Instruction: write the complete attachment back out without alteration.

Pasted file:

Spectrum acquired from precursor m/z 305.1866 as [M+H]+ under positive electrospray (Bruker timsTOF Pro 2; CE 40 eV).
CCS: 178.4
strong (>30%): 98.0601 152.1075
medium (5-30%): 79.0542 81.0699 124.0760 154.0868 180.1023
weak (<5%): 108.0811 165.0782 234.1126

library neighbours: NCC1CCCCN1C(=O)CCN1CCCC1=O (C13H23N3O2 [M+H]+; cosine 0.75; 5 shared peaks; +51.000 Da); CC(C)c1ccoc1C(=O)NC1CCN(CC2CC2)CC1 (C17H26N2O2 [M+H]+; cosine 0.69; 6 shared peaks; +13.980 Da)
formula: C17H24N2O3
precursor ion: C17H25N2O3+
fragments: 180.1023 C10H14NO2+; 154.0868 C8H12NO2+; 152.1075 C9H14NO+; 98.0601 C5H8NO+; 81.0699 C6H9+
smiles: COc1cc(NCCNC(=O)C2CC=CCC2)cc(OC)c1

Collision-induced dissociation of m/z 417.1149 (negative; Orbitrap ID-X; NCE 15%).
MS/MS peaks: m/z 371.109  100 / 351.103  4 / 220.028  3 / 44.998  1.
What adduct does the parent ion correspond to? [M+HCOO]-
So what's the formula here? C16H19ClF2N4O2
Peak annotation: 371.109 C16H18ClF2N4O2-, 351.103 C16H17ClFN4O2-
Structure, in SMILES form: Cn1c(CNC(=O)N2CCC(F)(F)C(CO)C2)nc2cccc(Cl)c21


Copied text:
Spectrum acquired from precursor m/z 305.1866 as [M+H]+ under positive electrospray (Bruker timsTOF Pro 2; CE 40 eV).
CCS: 178.4
strong (>30%): 98.0601 152.1075
medium (5-30%): 79.0542 81.0699 124.0760 154.0868 180.1023
weak (<5%): 108.0811 165.0782 234.1126

library neighbours: NCC1CCCCN1C(=O)CCN1CCCC1=O (C13H23N3O2 [M+H]+; cosine 0.75; 5 shared peaks; +51.000 Da); CC(C)c1ccoc1C(=O)NC1CCN(CC2CC2)CC1 (C17H26N2O2 [M+H]+; cosine 0.69; 6 shared peaks; +13.980 Da)
formula: C17H24N2O3
precursor ion: C17H25N2O3+
fragments: 180.1023 C10H14NO2+; 154.0868 C8H12NO2+; 152.1075 C9H14NO+; 98.0601 C5H8NO+; 81.0699 C6H9+
smiles: COc1cc(NCCNC(=O)C2CC=CCC2)cc(OC)c1

Collision-induced dissociation of m/z 417.1149 (negative; Orbitrap ID-X; NCE 15%).
MS/MS peaks: m/z 371.109  100 / 351.103  4 / 220.028  3 / 44.998  1.
What adduct does the parent ion correspond to? [M+HCOO]-
So what's the formula here? C16H19ClF2N4O2
Peak annotation: 371.109 C16H18ClF2N4O2-, 351.103 C16H17ClFN4O2-
Structure, in SMILES form: Cn1c(CNC(=O)N2CCC(F)(F)C(CO)C2)nc2cccc(Cl)c21